Therefore, you find yourself adapting and going from stage to stage. It doesn’t really occur to me that I don’t belong. I just say to myself, “Omer, work harder, get more out of yourself. Wait for the next opportunity and try to do the big thing you dream of here.”


We have all been through nine really hard days here, but despite the difficulties the atmosphere of the team is good, and we are very united and optimistic that we will still achieve a victory here in one of the stages. Mike Woods was already close to that, and he’s delivering the goods, so there’s something to look forward to.”

— Tsadok to israelcyclingacademy.com



ISN’s press conference ahead of the Tour De France 2021:

Adams: This year we hope to make some noise!

Froome: Special to make my return to the Tour with ISN

Woods: Certainly feel ready for the role as team leader

Goldstein: I think we can do something big

“The Tour de France is the biggest thing in cycling.  Being here for the second time is a symbol of achievement for Israel Start-Up Nation and this year we hope to make some noise!”, team co-owner Sylvan Adams said at the team’s pre-Tour press conference on Wednesday.


The team is equally as excited. Mike Woods is making his debut as Tour team leader. “I certainly feel ready for the role. Unlike the other big names, I don’t have the expectations or pressure they have.


“I think I can be quite competitive at this race. I feel I have shown I am one of the strongest climbers in the peloton. I know that time trials are my weakness, but I feel like I have improved. And my goals are both to do well in the GC and to get stage wins. If I lose too much time in the time trials I will probably have more opportunities to attack in other stages.”


Woods also has his eye on the first two stages. “I haven’t ridden stage one yet , but Dan Martin did today and said it was challenging. I did stage two today and it is a proper Ardennes stage. We will see what Dan and I can do.”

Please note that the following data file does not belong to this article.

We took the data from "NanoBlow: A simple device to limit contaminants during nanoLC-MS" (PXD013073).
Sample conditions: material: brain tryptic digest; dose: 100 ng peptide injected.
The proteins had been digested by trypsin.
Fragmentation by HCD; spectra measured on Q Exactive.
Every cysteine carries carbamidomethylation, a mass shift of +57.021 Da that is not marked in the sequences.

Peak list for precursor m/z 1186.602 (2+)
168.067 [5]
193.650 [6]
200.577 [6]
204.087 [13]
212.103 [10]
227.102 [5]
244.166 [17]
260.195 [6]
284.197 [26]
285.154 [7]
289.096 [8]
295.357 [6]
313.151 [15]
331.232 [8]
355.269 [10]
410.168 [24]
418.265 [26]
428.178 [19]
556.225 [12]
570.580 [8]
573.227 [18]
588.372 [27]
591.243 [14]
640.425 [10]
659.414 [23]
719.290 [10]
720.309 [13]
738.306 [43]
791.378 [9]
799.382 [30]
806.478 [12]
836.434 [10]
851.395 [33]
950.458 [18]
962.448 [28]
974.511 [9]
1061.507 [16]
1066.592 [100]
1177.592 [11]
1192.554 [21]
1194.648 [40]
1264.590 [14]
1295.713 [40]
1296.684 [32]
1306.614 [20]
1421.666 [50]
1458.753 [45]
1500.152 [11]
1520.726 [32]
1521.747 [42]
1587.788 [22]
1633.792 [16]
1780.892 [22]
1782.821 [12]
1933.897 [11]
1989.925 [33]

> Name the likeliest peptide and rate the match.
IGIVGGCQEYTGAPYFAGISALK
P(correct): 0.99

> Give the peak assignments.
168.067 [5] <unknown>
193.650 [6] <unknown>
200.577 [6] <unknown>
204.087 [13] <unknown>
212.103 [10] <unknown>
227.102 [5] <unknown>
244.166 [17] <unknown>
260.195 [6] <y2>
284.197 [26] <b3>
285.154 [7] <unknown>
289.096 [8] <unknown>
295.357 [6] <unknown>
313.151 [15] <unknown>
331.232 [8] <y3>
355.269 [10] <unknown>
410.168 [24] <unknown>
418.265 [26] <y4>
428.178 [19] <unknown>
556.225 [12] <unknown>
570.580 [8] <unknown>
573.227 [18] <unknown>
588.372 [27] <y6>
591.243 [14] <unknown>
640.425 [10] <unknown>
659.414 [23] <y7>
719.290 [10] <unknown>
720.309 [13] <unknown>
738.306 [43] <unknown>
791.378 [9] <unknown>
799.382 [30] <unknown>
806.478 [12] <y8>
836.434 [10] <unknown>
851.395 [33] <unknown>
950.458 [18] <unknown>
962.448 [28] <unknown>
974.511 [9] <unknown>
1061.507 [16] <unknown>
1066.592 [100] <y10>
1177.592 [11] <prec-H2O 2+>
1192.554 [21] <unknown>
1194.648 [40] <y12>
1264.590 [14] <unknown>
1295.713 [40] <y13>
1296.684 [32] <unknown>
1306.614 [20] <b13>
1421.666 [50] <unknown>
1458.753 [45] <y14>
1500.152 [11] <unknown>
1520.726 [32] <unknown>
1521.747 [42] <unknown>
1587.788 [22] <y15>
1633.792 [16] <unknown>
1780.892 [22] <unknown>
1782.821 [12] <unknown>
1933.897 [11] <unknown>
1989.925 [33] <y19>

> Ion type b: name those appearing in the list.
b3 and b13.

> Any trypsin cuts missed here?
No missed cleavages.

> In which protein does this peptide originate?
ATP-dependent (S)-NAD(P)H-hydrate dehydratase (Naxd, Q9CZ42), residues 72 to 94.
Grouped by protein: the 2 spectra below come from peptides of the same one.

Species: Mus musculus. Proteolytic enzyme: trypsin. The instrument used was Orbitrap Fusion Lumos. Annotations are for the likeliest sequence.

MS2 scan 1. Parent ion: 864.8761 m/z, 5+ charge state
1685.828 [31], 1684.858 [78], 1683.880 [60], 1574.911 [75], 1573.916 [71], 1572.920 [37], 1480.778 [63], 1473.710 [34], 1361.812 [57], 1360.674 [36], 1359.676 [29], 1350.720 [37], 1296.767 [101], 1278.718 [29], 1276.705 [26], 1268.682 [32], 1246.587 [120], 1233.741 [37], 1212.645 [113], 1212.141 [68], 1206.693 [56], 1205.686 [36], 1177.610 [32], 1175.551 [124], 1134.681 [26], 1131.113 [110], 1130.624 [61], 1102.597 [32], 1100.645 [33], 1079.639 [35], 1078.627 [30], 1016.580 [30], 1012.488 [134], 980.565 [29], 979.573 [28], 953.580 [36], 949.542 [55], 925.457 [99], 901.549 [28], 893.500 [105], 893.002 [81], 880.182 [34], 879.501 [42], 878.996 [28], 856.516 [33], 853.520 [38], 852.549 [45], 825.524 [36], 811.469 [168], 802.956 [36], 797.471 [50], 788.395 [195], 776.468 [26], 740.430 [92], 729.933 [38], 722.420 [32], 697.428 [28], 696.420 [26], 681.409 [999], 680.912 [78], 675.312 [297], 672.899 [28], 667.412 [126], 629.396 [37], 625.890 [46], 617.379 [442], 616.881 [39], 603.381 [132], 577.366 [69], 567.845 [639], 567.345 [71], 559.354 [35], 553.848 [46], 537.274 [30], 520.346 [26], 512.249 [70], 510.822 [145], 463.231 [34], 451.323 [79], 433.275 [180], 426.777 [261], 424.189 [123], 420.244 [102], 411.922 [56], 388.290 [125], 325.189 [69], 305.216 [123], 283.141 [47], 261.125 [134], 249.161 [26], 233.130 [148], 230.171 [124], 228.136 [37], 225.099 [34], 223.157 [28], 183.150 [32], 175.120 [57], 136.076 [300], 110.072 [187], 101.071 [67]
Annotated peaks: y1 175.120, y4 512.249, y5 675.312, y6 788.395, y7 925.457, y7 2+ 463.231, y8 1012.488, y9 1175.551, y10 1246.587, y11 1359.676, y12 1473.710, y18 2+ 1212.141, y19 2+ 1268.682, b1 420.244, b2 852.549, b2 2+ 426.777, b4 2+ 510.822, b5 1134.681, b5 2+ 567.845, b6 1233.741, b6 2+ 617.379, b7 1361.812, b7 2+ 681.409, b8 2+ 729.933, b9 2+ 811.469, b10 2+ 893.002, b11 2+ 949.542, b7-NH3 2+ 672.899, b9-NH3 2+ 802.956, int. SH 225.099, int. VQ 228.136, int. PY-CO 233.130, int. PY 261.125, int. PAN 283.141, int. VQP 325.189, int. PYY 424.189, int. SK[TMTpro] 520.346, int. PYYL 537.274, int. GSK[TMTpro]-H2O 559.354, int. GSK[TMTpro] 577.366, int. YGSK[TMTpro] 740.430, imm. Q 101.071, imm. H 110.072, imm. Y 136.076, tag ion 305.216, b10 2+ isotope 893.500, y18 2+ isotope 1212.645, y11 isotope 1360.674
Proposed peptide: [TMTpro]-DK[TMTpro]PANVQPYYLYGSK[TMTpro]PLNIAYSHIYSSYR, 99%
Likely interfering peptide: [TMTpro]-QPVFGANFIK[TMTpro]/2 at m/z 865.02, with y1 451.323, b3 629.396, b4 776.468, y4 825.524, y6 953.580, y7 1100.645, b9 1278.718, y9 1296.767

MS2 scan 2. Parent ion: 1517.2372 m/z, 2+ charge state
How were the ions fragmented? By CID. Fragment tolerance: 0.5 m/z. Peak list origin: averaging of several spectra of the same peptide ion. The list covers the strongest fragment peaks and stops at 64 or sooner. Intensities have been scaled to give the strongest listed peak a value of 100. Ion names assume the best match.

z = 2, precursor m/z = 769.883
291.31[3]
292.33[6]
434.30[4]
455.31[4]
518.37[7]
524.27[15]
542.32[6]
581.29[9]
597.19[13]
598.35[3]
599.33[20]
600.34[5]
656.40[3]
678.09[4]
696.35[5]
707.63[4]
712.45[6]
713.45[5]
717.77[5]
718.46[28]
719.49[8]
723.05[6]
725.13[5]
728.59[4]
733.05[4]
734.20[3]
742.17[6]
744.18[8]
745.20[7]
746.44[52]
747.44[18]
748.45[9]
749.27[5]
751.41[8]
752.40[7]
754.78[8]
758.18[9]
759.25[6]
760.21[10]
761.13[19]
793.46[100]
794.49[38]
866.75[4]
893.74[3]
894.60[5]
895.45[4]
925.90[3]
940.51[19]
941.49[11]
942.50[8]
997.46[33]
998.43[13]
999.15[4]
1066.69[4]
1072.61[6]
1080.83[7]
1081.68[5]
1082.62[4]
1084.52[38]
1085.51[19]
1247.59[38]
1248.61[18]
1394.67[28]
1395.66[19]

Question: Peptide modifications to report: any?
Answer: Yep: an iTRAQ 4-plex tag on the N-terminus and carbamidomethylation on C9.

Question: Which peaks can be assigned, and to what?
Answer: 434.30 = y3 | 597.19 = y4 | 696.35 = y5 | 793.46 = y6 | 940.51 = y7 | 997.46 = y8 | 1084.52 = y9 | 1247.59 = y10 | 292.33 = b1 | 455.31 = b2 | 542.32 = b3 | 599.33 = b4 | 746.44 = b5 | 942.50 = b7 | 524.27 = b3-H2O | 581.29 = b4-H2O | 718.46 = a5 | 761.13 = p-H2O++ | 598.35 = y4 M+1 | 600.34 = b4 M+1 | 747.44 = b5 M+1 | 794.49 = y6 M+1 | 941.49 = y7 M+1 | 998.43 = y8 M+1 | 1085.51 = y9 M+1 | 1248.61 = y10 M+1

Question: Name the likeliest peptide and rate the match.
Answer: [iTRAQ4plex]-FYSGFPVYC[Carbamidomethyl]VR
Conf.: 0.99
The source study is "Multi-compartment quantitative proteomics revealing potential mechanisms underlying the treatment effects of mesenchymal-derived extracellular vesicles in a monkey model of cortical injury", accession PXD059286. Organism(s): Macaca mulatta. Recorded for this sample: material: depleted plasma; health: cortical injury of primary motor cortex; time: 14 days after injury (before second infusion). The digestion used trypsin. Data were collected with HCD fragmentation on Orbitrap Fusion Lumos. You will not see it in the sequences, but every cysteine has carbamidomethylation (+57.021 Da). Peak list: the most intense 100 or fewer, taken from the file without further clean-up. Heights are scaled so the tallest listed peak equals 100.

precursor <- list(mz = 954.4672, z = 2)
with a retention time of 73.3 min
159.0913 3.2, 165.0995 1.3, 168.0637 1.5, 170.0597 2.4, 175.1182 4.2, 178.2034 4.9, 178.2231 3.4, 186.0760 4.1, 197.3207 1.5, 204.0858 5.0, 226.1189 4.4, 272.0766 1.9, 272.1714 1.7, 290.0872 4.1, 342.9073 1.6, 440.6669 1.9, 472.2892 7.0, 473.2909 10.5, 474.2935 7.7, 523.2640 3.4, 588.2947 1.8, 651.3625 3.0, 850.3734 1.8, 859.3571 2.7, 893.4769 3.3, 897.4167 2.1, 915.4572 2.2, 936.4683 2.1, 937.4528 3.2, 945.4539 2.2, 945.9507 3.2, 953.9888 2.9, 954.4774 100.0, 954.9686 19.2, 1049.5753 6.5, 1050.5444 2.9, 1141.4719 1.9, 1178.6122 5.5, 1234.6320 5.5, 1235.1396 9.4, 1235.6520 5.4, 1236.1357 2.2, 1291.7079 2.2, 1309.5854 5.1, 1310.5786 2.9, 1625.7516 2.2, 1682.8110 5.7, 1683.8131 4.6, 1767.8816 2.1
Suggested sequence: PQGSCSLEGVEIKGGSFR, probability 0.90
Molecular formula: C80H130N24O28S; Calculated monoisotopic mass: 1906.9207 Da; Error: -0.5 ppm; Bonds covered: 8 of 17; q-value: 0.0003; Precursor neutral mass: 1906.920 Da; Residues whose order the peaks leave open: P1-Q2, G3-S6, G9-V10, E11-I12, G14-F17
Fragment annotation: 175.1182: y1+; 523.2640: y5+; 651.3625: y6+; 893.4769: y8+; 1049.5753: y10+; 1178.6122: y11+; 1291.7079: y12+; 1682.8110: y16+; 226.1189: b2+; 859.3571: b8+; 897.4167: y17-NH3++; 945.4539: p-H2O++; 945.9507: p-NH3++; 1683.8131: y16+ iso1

Chris Froome is “really excited for this year’s start,” especially after missing the last two Tours due to recovering from a horrible crash in 2019. “Being back at last really motivates me, and it is special to be here with ISN.”


This year he will be in a supporting role, but he has no problem with that. “I am not going for GC but only to help the guys around me. Usually, the guys have done everything for me, now it is the other way around and I am glad to be able to pay it back a little.”


Israeli Omer Goldstein is honored to be riding his first Tour. “It’s really big. I am very excited and come here with a good form. I think we can do something big.”


His role is “to be a big help to the team get a stage win or GC, and to be in a break group. In a hilly or mountain stage ,I think I can do something in a break. Let’s see what the legs give me.”


Goldstein has trained extensively with Froome, who was very complimentary of his younger teammate. “Omer is a huge talent coming out of Israel. He is not here as ‘the token Israeli’, he deserves to be here because he is a good rider.”


Although he’ll be wearing the ISN blue and white, Woods will also be representing Canada, along with Guillaume Boivin,who is making his debut here. Woods sees the race as “an opportunity to represent Canada, and hopefully to motivate more Canadians to get on bikes, which is really important to me.”


The Canadian-Israeli Adams agrees. “We are the natural team for two countries – Israel of course, but also we are Canada’s team. I am really happy that we have two Canadians and one Israeli in our Tour de France line-up.”


At the Tour, the team will also be “Racing for Change”. As Adams put it, “We are more than just a cycling team. There is a Jewish concept called tikkun olam, an imperative to help improve the world. We are doing so by adopting a women’s team in Rwanda, the only women’s team there. We want to not only help them but to use it as a message to society to increase unity and peace in the world.”





— Tsadok to israelcyclingacademy.com